Figure 1
figure1

Bland-Altman plot of DWT2 vs DIR T2.

Figure 2
figure2

Bland-Altman plot of DW OEF vs. DIR OEF.

Figure 3
figure3

DIR and DW OEF during hyperemia with various stenosis degrees. The dotted line shows the assumed rest OEF of 0.6.

Figure 4
figure4

Comparison of DIR and DW prepared T2-weighted images during Dobutamine hyperemia in a LAD stenotic dog. Although blood signal in the left ventricle appears to be suppressed, the irregular ECG triggering and fast heart beats (~180/min) resulted in "spillover artifacts" from unsaturated blood signals, as shown in the anterior regions of DIR images (hyperintensity, arrows). In contrast, DW images demonstrate the expected lower signals in the anterior regions (block arrows) resulting from 90% LAD stenosis. LV = left ventricle.

The disadvantages of the DW method are the lower SNR (6.6 ± 2.1%) compared with DIR images, as well as an increased sensitivity to the magnetic shimming.

Conclusion

The DW imaging method appears to perform well or better for the quantification of OEF, despite lower SNR. In clinical practice, adding DW prepared sequences in cardiac CMR protocols may provide quality black-blood images when irregular ECG-triggering or arrhythmias is presented.

References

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    Zheng J, et al: Magn Reson Med. 2004, 51: 718-726. 10.1002/mrm.20025.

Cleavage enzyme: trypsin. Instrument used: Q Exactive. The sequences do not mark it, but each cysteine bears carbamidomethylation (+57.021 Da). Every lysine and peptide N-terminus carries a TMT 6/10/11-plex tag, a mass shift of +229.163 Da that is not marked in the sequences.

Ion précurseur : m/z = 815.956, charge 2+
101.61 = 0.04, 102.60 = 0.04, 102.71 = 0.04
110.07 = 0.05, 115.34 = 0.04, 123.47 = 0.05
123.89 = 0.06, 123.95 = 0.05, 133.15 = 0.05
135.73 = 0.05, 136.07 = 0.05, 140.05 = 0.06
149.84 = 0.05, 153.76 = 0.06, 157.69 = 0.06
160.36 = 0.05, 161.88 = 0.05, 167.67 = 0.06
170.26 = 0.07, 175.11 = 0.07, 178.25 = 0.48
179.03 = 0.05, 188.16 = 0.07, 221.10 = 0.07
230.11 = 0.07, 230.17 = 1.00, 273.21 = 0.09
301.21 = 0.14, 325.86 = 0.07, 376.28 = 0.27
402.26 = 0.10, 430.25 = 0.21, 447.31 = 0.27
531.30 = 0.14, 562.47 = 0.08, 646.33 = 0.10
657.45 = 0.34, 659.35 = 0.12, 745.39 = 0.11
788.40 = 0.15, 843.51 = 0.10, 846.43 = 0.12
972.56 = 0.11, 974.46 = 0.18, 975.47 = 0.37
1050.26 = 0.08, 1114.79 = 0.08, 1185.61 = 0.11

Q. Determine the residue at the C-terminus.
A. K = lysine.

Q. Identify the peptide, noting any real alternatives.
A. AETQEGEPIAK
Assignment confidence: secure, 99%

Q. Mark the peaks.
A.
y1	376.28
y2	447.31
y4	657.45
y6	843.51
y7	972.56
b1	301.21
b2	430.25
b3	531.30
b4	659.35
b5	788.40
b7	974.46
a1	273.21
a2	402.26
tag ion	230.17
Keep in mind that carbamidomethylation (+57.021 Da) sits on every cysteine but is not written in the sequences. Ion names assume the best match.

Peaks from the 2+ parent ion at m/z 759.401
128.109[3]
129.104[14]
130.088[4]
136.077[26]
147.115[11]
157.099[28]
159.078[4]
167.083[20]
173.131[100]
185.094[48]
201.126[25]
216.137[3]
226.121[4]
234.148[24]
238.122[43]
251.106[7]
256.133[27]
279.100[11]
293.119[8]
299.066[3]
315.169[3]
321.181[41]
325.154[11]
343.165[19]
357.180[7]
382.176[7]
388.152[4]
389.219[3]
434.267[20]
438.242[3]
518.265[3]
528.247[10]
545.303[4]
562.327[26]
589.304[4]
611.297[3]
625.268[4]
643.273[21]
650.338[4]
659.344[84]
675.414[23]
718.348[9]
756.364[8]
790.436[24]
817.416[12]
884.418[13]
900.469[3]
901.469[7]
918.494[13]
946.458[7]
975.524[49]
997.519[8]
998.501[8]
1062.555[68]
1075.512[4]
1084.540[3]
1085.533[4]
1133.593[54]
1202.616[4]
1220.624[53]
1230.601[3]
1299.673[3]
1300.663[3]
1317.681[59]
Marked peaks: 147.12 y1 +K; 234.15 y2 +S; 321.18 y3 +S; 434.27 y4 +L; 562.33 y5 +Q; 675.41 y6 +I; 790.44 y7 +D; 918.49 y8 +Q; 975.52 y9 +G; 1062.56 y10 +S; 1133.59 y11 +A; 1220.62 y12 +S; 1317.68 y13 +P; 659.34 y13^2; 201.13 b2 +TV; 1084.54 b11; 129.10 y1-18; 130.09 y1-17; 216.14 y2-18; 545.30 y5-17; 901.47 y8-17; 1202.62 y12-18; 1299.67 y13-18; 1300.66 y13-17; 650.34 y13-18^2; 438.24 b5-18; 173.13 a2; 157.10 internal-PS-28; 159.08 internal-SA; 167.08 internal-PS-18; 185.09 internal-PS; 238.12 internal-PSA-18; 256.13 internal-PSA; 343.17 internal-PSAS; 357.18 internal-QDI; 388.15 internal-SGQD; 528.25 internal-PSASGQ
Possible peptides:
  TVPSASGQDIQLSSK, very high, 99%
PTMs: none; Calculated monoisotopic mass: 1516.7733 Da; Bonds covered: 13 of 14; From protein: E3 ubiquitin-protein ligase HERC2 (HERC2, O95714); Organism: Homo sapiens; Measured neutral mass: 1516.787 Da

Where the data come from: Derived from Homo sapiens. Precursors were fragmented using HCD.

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    McCommis KS, et al: Magn Reson Imaging. 2007,

  3. 3.

    Koktzoglou I, et al: J Cardiovasc Magn Reson. 2007, 9: 33-42. 10.1080/10976640600843413.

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    Zhang H, et al: J Magn Reson Imaging. 2007, 26: 72-9. 10.1002/jmri.20964.

  5. 5.

    Buck A, et al: J Nucl Med. 1991, 32: 1950-1957.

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Author information

Correspondence to Kyle S McCommis.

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Open Access This article is published under license to BioMed Central Ltd. This is an Open Access article is distributed under the terms of the Creative Commons Attribution 2.0 International License (https://creativecommons.org/licenses/by/2.0), which permits unrestricted use, distribution, and reproduction in any medium, provided the original work is properly cited.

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McCommis, K.S., Koktzoglou, I., Zhang, H. et al. 1090 Black-blood myocardial T2 and oxygenation imaging using a diffusion-weighted prepared sequence. J Cardiovasc Magn Reson 10, A215 (2008). https://doi.org/10.1186/1532-429X-10-S1-A215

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Keywords

  • Leave Anterior Descend
  • Limited Blood Flow
  • Oxygen Extraction Fraction
  • Coronary Sinus Blood
  • Irregular Heart Rhythm